+
target-entity="Employee">
 +
<join-column name="MANAGER_ID" />
 +
</many-to-one>
  
<source lang=java>
+
<one-to-many name="managedEmployees" mapped-by="manager"
EntityType employeeType = EntityTypeFactory.create("Employee",
+
target-entity="Employee" attribute-type="java.util.List" />
"DynamicEntity$Employee", "DYNAMIC_EMP", loader);
+
EntityTypeFactory.addBasicProperty(employeeType, "id", "EMP_ID",
+
Integer.class, true);
+
EntityTypeFactory.addBasicProperty(employeeType, "firstName", "F_NAME",
+
String.class, false);
+
EntityTypeFactory.addBasicProperty(employeeType, "lastName", "L_NAME",
+
String.class, false);
+
EntityTypeFactory.addBasicProperty(employeeType, "salary", "SALARY",
+
double.class, false);
+
EntityTypeFactory.addToPersistenceUnit(emf, employeeType);
+
</source>
+
  
==== Creating the Tables ====
+
<one-to-many name="phoneNumbers" mapped-by="owner"
 +
target-entity="PhoneNumber" attribute-type="java.util.List">
 +
<cascade>
 +
<cascade-all />
 +
</cascade>
 +
<private-owned />
 +
</one-to-many>
  
EclipseLink's SchemaManager can be used to drop/create the tables. Use with caution.
+
<one-to-one name="address" fetch="EAGER" target-entity="Address">
 +
<join-column name="ADDR_ID" />
 +
<cascade>
 +
<cascade-all />
 +
</cascade>
 +
<private-owned />
 +
</one-to-one>
  
<source lang=java>
+
<many-to-many name="projects" target-entity="Project"
new SchemaManager(JpaHelper.getServerSession(emf))
+
attribute-type="java.util.List">
.replaceDefaultTables();
+
<join-table name="PROJ_EMP">
 +
<join-column name="EMP_ID" />
 +
<inverse-join-column name="PROJ_ID" />
 +
</join-table>
 +
</many-to-many>
 +
 
 +
<element-collection name="responsibilities"
 +
attribute-type="java.util.List" target-class="String">
 +
<column name="RESPON_DESC" />
 +
<collection-table name="RESPONS" />
 +
</element-collection>
 +
 
 +
<embedded name="period" attribute-type="EmploymentPeriod" />
 +
 
 +
</attributes>
 +
</entity>
 +
 
 +
<entity class="Project" access="VIRTUAL">
 +
<inheritance strategy="JOINED" />
 +
<discriminator-column name="PROJ_TYPE"
 +
discriminator-type="CHAR" />
 +
<attributes>
 +
<id name="id" attribute-type="Integer">
 +
<column name="PROJ_ID" />
 +
<generated-value strategy="SEQUENCE" generator="project-generator" />
 +
<sequence-generator name="project-generator"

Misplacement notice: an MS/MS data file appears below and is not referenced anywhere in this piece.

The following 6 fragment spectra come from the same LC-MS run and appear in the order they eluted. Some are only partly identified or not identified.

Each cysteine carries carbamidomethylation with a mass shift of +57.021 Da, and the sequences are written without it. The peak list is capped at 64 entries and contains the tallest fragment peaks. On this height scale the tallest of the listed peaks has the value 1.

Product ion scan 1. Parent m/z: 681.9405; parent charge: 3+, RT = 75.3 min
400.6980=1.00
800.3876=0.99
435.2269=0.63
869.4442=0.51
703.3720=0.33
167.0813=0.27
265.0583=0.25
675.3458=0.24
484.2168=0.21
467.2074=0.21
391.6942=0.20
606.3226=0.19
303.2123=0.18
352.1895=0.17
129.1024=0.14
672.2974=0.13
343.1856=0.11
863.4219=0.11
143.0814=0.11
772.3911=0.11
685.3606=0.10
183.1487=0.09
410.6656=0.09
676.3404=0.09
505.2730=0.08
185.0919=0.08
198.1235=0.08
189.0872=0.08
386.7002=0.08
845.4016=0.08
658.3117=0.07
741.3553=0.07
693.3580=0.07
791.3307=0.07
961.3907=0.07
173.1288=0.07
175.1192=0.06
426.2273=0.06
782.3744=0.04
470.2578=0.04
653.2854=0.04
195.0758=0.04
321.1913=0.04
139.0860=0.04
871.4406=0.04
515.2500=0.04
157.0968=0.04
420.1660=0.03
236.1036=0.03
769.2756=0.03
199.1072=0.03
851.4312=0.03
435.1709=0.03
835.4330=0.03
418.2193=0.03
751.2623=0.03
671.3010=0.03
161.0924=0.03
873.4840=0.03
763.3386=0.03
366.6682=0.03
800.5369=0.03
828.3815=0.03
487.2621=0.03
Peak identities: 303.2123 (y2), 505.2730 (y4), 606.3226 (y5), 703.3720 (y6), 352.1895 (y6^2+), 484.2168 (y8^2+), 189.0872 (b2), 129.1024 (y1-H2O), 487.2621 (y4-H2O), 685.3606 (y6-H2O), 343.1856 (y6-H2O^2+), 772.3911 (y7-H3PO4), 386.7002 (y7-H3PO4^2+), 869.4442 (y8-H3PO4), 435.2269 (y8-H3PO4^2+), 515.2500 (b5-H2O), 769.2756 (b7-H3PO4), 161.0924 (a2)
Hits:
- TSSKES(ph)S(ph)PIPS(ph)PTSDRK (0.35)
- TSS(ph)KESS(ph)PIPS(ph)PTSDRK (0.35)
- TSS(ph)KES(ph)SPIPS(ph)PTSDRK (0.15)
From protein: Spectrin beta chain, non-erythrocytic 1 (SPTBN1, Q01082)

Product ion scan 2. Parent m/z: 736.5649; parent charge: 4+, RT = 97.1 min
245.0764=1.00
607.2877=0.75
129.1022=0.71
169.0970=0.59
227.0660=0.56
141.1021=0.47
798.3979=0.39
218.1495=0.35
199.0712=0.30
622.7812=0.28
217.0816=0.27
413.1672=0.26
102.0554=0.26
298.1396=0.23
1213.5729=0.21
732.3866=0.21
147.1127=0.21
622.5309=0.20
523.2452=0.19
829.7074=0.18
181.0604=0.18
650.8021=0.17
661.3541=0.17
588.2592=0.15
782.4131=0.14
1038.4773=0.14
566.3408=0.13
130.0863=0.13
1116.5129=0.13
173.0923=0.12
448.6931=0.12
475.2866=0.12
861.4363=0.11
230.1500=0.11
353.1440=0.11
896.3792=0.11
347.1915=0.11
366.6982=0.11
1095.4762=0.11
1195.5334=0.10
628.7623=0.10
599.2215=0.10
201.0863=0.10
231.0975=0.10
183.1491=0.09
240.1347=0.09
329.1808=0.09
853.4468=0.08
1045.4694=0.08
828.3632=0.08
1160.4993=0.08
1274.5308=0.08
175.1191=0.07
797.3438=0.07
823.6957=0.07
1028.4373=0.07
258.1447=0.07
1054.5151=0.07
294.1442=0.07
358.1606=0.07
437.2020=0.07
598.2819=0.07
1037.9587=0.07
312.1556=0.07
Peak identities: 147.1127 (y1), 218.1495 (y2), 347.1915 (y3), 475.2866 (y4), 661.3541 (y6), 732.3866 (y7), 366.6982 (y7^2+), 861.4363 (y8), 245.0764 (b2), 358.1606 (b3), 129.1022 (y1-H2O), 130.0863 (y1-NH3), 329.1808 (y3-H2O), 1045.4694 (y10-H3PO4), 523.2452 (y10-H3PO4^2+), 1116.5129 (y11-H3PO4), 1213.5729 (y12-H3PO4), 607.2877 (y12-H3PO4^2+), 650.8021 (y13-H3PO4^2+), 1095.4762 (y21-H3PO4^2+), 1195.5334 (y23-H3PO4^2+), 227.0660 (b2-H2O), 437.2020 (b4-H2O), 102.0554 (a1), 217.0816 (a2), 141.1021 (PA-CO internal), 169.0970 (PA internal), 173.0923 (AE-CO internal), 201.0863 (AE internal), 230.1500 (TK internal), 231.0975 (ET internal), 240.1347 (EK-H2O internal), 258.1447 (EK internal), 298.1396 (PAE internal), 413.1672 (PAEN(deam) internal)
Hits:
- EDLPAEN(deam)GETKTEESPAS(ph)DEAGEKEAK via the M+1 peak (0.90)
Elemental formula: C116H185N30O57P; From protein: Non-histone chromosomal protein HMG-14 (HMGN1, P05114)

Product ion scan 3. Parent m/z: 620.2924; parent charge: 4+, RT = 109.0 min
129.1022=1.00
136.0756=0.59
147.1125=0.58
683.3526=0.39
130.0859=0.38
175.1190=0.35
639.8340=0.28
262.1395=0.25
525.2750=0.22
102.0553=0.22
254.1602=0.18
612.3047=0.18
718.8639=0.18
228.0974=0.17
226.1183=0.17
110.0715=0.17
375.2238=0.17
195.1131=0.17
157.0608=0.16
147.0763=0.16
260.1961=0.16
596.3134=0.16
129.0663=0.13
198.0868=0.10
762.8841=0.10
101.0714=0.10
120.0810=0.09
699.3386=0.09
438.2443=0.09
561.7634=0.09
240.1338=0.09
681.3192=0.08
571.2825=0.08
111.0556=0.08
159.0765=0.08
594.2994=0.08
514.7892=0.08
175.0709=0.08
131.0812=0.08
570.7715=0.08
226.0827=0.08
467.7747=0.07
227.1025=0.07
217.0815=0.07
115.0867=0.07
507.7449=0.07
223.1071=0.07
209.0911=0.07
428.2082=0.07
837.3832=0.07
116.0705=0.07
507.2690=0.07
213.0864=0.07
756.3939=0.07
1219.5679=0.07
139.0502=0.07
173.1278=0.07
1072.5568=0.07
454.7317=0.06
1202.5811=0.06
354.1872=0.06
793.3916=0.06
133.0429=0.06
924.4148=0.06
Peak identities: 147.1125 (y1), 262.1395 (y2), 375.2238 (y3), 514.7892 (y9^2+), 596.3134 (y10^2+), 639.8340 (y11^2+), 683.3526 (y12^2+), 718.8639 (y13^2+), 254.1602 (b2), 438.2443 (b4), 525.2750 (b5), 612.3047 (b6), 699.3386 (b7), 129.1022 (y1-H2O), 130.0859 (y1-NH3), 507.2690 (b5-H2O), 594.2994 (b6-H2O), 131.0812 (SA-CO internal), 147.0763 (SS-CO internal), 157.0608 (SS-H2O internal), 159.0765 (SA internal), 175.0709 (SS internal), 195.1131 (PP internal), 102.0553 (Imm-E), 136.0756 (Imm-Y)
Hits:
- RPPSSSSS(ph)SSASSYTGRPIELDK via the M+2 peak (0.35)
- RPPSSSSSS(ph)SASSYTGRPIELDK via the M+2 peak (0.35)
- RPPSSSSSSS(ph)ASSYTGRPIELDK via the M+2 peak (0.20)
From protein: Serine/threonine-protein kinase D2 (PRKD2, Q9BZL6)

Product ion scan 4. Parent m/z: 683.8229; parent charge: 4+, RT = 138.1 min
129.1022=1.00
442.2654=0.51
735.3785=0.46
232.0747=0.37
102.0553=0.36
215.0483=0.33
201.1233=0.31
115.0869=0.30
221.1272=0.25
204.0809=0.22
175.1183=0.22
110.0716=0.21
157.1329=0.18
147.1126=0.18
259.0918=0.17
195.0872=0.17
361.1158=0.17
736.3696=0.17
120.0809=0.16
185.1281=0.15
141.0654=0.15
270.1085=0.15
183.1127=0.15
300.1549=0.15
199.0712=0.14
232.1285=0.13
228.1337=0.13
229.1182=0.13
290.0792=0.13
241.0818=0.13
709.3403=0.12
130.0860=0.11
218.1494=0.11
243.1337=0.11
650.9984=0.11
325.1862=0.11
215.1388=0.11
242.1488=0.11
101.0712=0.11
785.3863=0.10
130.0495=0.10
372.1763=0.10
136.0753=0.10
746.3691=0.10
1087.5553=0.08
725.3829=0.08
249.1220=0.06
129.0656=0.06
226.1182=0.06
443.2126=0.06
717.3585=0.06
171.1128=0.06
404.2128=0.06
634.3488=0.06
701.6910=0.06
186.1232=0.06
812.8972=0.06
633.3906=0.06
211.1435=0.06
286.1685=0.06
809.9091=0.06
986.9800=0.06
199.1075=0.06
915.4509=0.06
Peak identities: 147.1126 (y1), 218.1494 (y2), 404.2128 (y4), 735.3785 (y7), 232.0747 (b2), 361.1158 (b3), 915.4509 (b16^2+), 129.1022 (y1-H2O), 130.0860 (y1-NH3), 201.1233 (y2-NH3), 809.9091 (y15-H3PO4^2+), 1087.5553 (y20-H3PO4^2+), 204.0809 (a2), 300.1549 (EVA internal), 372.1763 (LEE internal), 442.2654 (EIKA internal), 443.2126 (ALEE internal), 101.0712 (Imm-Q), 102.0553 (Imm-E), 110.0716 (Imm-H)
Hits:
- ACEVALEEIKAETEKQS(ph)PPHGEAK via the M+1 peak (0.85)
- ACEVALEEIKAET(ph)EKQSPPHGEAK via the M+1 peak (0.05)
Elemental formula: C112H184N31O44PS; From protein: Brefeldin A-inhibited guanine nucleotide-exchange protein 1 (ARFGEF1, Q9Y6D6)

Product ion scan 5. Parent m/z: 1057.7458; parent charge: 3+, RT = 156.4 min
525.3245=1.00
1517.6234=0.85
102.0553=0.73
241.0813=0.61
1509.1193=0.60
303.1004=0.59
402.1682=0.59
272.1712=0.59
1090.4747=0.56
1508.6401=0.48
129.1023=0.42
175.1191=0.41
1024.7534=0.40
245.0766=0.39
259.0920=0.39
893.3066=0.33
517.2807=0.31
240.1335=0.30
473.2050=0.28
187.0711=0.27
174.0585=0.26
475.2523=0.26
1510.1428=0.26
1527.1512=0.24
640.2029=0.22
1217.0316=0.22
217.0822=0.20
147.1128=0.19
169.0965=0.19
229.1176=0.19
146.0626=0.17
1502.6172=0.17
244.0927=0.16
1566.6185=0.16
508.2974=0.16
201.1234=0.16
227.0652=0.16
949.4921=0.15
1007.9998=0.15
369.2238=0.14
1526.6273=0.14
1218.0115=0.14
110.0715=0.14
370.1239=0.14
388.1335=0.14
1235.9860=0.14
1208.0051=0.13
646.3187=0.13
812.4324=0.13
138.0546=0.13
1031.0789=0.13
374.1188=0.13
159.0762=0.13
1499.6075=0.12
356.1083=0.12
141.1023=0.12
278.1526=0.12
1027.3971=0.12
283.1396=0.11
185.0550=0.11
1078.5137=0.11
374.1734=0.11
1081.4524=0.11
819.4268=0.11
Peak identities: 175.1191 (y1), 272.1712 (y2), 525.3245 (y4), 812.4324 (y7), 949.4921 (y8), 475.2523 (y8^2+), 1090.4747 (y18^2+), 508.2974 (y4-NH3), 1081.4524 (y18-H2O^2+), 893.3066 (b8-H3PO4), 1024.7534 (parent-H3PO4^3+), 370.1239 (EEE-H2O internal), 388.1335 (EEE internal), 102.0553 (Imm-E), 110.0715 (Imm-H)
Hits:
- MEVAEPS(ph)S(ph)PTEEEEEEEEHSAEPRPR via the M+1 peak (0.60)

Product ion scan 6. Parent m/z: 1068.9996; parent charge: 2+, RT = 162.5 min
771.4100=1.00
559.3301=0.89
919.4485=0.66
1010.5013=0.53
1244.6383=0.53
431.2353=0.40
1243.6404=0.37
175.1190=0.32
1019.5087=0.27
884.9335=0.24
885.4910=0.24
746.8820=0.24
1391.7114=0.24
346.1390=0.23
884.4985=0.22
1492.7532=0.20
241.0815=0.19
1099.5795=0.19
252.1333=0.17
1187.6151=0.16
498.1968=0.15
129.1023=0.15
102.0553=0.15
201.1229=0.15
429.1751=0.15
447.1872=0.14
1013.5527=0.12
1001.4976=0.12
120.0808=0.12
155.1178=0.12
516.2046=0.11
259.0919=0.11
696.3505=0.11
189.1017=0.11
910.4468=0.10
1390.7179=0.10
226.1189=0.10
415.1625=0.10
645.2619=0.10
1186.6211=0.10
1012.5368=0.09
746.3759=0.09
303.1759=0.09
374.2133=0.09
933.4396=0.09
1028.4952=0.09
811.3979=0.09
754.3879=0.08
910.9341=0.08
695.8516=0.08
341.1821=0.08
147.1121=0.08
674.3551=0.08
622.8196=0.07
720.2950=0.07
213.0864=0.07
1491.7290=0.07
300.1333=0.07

+
sequence-name="PROJ_SEQ" />
 +
</id>
 +
<basic name="description" attribute-type="String">
 +
<column name="DESCRIP" />
 +
</basic>
 +
<basic name="name" attribute-type="String">
 +
<column name="PROJ_NAME" />
 +
</basic>
 +
<version name="version" attribute-type="Long" />
 +
<many-to-one name="teamLeader" fetch="EAGER"
 +
target-entity="Employee">
 +
<join-column name="LEADER_ID" />
 +
</many-to-one>
 +
</attributes>
 +
</entity>
 +
 
 +
<entity class="SmallProject" parent-class="Project" access="VIRTUAL">
 +
<table name="PROJECT" />
 +
<discriminator-value>S</discriminator-value>
 +
</entity>
 +
 
 +
<entity class="LargeProject" parent-class="Project" access="VIRTUAL">
 +
<table name="LPROJECT" />
 +
<discriminator-value>L</discriminator-value>
 +
<attributes>
 +
<basic name="budget" attribute-type="Double" />
 +
<basic name="milestone" attribute-type="java.util.Calendar">
 +
<temporal>TIMESTAMP</temporal>
 +
</basic>
 +
</attributes>
 +
</entity>
 +
 
 +
<embeddable class="EmploymentPeriod" access="VIRTUAL">
 +
<attributes>
 +
<basic name="startDate" attribute-type="java.util.Date">
 +
<column name="START_DATE" />
 +
<temporal>DATE</temporal>
 +
</basic>
 +
<basic name="endDate" attribute-type="java.util.Date">
 +
<column name="END_DATE" />
 +
<temporal>DATE</temporal>
 +
</basic>
 +
</attributes>
 +
</embeddable>
 +
 
 +
</entity-mappings>
 
</source>
 
</source>
  
The SQL generated when run against and Oracle database appears as:
+
=== Dynamic Configuration using API ===
  
<pre>
+
Alternatively developers can construct dynamic persistence units using API. A complete example of the same employee demo is available
[EPS Fine]: Connection(1741620)--DROP TABLE DYNAMIC_EMP
+
[http://dev.eclipse.org/svnroot/rt/org.eclipse.persistence/branches/2.1/trunk/examples/jpa.employee/eclipselink.example.jpa.employee.dynamic/src/example/EmployeeDynamicMappings.java here].
[EPS Fine]: Connection(1741620)--CREATE TABLE DYNAMIC_EMP (ID NUMBER(10) NOT NULL, F_NAME VARCHAR2(255) NULL, L_NAME VARCHAR2(255) NULL, PRIMARY KEY (ID))
+
</pre>
+
  
The schema definition types can be customized if required.
+
The basic building blocks of constructing dynamic entities using API are:
  
==== Using the Dynamic Entity ====
+
==== 1. Create the Dynamic Class ====
  
After the dynamic entity type is properly defined and initialized you can use it. The only real tricks to using a dynamic type versus a static type is that:
+
The dynamic class is an ASM generated subclass of Dynamic entity and it is created with a DynamicClassLoader as:
* you must use the ''DynamicEntity'' API to access and manipulate your data.
+
* any time you need the Java class you must use the generated class. This generated class is held within the EclipseLink mapping metadata but is more easily accessible using the ''EntityType''. The ''DynamicJpaHelper'' can also be used to lookup the type.
+
* creating a new instance requires the usage of a factory method on ''EntityType''
+
  
<source lang=java>
+
<source lang="java">
EntityManager em = emf.createEntityManager();
+
DynamicClassLoader dcl = new DynamicClassLoader(currentLoader);
  
DynamicEntity emp1 = (DynamicEntity) em.find(employeeType
+
Class<?> employeeClass = dcl.createDynamicClass(packagePrefix + "Employee");
.getJavaClass(), 1);
+
</source>
Assert.assertNull(emp1);
+
  
em.getTransaction().begin();
+
==== 2. Create Dynamic Type ====
  
emp1 = employeeType.newInstance();
+
Using a JPADynamicTypeBuilder  as a factory a new type can be constructed
emp1.set("id", 1);
+
emp1.set("firstName", "John");
+
emp1.set("lastName", "Doe");
+
  
em.persist(emp1);
+
<source lang="java">
em.getTransaction().commit();
+
JPADynamicTypeBuilder address = new JPADynamicTypeBuilder(addressClass, null, "D_ADDRESS");
 +
</source>
  
em.clear();
+
==== 3. Add the Mappings ====
  
emp1 = (DynamicEntity) em.find(employeeType.getJavaClass(), 1);
+
Finally the mappings are added:
  
 +
<source lang="java">
 +
address.setPrimaryKeyFields("ADDR_ID");
  
emp1 = (DynamicEntity) em
+
address.addDirectMapping("id", int.class, "ADDR_ID");